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Before I get into the actual question, I'll just specify two things:

  1. Few billion years ago, a planet as big as Mars named Theia, is hypothesized to have crashed into the Earth, leading to the formation of the Moon.
  2. When an asteroid or moon, passes the Roche Limit, it breaks apart and forms rings around the primary body.

These two things got me thinking,

  1. If the event happened, and Theia passed the Roche Limit (because it did crash into earth), then would it have lead to the formation of rings of the Earth?
  2. If so, would we expect to still see at least some remnants today?

Different but related questions about Theia and the Giant Impact Hypothesis:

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    $\begingroup$ The giant impact occurred about 4.5 billion years ago, not a few million years ago. $\endgroup$ Commented Dec 8, 2021 at 4:23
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    $\begingroup$ I've edited your question to differentiate it from the other question and added some additional links, then voted to reopen. I think this can have a good and unique answer or three now. :-) $\endgroup$
    – uhoh
    Commented Dec 8, 2021 at 11:35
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    $\begingroup$ @uhoh thanks a lot, I really hope this question gets reopened, as I haven't got the answer to my question. Thanks a lot :) $\endgroup$ Commented Dec 8, 2021 at 12:09
  • $\begingroup$ No, the Moon's gravitational influence would probably eject the debris. $\endgroup$
    – WarpPrime
    Commented Dec 8, 2021 at 13:38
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    $\begingroup$ Re When an asteroid or moon, passes the Roche Limit, it breaks apart and forms rings around the primary body. This is a commonly misunderstood concept of the Roche limit. If that was true, it would be impossible to have spacecraft in low Earth orbit. The Roche Limit applies to objects that are only held together by gravity. Objects that have chemical bonds between particles (e.g., rock or ice or artificial satellite) can stay intact well inside the Roche limit. $\endgroup$ Commented Dec 9, 2021 at 5:20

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First things first, but in this case, second things first.

  1. When an asteroid or moon, passes the Roche Limit, it breaks apart and forms rings around the primary body.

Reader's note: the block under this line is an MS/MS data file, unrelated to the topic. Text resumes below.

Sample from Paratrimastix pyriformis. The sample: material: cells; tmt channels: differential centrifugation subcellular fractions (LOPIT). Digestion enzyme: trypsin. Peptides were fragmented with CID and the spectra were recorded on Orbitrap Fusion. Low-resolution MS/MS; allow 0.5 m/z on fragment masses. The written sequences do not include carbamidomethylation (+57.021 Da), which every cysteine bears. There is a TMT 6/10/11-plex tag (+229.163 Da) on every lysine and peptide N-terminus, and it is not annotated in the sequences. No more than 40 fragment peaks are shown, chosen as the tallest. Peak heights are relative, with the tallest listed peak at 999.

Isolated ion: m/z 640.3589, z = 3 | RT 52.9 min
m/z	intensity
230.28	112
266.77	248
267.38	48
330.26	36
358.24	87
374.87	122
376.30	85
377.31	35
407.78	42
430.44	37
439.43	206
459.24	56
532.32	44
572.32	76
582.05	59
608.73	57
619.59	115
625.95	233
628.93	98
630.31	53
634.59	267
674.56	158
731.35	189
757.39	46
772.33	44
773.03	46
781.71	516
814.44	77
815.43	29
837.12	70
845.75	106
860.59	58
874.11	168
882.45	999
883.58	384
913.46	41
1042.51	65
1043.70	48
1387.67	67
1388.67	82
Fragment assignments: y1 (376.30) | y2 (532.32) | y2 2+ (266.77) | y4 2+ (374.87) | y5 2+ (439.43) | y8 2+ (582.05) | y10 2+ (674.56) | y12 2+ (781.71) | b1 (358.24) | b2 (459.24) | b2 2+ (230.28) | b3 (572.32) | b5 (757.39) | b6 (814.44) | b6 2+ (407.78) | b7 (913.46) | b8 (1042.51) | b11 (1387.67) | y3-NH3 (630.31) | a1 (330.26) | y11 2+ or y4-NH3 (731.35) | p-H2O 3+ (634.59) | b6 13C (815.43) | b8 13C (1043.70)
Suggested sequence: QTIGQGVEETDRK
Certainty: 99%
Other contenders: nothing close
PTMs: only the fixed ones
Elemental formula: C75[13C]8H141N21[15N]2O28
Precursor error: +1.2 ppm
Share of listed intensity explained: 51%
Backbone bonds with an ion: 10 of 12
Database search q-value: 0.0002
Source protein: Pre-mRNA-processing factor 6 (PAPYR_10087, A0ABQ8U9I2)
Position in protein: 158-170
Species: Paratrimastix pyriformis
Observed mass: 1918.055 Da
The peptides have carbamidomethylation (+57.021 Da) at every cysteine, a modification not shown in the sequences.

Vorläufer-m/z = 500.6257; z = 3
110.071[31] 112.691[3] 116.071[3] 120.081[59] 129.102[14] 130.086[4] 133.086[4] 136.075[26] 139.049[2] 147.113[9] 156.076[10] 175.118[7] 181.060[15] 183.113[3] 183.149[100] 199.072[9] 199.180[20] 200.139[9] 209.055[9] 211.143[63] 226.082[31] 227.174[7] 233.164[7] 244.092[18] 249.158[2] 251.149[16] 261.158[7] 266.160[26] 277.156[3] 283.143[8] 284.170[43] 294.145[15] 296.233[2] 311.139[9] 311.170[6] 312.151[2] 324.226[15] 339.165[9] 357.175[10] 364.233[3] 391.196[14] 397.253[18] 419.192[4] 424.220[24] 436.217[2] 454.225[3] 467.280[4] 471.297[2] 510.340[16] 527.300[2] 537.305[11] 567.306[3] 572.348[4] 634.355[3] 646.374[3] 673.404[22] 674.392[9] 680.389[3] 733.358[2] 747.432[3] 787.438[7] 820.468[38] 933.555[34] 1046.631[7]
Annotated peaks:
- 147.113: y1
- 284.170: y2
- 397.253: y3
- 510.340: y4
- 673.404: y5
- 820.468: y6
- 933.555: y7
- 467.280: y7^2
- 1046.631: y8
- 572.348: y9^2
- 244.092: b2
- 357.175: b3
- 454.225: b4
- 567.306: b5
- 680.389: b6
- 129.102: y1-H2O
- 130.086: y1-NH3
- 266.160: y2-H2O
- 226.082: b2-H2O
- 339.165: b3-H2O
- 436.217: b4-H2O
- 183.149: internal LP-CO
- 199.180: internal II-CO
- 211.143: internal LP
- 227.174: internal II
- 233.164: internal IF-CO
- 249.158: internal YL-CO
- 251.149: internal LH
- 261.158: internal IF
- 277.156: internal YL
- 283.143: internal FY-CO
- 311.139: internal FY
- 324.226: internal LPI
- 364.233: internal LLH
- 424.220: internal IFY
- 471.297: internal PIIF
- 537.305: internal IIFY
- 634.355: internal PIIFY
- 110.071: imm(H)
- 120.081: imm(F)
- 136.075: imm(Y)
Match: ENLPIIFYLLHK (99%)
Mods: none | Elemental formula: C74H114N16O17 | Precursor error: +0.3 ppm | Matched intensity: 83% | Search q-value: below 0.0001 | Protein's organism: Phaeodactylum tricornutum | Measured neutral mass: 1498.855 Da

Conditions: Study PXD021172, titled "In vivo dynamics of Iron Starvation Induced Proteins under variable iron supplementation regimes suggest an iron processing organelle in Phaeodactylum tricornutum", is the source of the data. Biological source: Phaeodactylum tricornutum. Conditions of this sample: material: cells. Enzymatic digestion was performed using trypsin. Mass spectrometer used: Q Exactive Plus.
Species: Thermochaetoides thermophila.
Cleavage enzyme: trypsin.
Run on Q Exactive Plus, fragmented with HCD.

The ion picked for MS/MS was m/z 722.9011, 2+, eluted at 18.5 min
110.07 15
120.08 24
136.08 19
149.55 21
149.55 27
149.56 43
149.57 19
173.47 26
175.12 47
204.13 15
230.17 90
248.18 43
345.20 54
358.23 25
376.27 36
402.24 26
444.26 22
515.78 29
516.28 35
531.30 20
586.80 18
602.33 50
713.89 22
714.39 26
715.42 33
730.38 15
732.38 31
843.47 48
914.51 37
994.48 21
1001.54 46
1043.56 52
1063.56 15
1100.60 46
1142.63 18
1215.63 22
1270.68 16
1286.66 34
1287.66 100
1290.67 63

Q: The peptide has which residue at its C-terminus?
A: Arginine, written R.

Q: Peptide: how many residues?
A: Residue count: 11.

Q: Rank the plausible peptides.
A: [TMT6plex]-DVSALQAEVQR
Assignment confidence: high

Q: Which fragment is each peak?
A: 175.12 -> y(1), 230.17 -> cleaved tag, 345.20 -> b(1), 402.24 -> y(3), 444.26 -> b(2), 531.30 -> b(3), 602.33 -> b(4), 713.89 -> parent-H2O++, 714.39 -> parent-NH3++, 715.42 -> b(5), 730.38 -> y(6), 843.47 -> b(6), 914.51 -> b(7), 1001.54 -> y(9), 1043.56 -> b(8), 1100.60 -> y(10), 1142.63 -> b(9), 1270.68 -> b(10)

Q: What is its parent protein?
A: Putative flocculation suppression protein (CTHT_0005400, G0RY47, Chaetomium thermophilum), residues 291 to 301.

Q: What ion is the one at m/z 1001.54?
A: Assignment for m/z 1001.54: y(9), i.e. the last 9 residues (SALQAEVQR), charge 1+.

This is a widely believed misconception of the Roche limit. The Roche limit pertains to objects that are held together by gravitation only. Once chemical bonds come into play the Roche limit is not a limit. A solid or liquid object held together by chemical bonds as well as by self-gravitation can hold itself together well inside the Roche limit.

If there is any validity to the giant impact hypothesis, the object (or multiple objects in the case of variants of the giant impact hypothesis that posit more than one giant impact), such objects would have impacted the Earth nearly intact.

These two things got me thinking,

  1. If the event happened, and Theia passed the Roche Limit (because it did crash into earth), then would it have lead to the formation of rings of the Earth?

The Roche limit did come into play after the collision. The Moon had to have formed outside the Roche limit from the debris field left by the giant impact. There is an even more significant limit regarding where our Moon could have formed, and that is the geostationary altitude at the time of the Moon's formation. Tidal forces make objects orbiting closer to geostationary altitude migrate inward, but make objects orbiting beyond to geostationary altitude migrate outward. Our Moon wouldn't exist had it formed at less than geostationary altitude.

Geostationary altitude at the time that the Moon formed would have been much closer to Earth than today, perhaps only ~10600 km from the center of the Earth if the Earth was rotating at one revolution every three hours, or ~16800 km if the Earth was rotating at one revolution every six hours. (That three to six hours range represents estimates for how fast the Earth just after the giant impact.)